Three ominous new indicators for Phil Murphy’s New Jersey

By Matt Rooney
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I wish there was more good news out there, Save Jerseyans, but welcome to New Jersey 2019. Elections have consequences, and those consequences have been predictably grim.

We have three brand new indicators from recent weeks which suggest the extent of the damage:

(1) Moody’s reported on Monday that in 2023, when New Jersey is scheduled to make a ‘full’ pension payment, 26% of state revenues will go directly to legacy costs and debt service.

(2) According to a recent analysis from business.org, New Jersey is the 7th worst state in America when it comes to how far your paycheck goes. 

(3) On the same topic as Moody’s… the think tank ‘Truth in Accounting’ just reported that our state is STILL in the worst fiscal condition of any in the country for the 5th year in a row. Our long-term debt load is now $208 billion, a $13 billion increase from a year ago. That means every N.J. taxpayer has a $65,000 anchor hanging around his and her neck.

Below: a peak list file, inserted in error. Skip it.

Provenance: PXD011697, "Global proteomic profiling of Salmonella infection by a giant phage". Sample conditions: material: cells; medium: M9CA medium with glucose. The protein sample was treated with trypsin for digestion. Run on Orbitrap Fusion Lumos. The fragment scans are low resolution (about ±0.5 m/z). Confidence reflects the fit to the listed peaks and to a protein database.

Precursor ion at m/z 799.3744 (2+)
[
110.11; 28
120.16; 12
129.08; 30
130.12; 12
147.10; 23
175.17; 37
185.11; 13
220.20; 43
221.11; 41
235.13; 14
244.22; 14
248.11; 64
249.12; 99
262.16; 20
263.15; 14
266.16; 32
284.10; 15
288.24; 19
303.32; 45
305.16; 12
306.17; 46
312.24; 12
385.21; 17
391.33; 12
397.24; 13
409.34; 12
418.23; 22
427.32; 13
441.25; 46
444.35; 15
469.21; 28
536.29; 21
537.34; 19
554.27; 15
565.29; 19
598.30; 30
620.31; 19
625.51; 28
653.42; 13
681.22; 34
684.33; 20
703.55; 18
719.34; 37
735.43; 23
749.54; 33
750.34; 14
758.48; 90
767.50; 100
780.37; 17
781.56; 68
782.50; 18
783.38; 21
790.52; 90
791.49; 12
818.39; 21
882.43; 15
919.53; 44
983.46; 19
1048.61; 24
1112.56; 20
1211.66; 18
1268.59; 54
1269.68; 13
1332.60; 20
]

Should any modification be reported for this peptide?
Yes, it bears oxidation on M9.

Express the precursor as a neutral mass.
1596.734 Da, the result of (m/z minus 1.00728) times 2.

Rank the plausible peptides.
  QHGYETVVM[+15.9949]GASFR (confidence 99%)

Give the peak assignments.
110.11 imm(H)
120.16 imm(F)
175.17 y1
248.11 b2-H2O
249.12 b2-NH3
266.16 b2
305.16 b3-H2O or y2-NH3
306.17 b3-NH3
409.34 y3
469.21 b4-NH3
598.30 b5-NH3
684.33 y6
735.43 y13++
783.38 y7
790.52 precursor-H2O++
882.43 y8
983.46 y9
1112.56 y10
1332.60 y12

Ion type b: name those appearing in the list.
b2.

Like I said – grim.

This is (part of) the reason why Phil Murphy recently advised anyone tired of high taxes to leave. Even if he was of a mind to do something about it (and he’s not), it’s now mathematically impossible for a Democrat to tackle New Jersey’s apocalyptic fiscal and economic problems without alienating said Democrats’ moocher caucus of public sector interest groups.

These indicators also guarantee future tax increases. Big ones. There’s no appetite in Trenton for the structural cuts/reforms necessary to avoid those hikes on either side of the aisle.

Smoke’em if you got’em (before they ban or raise the taxes on them). 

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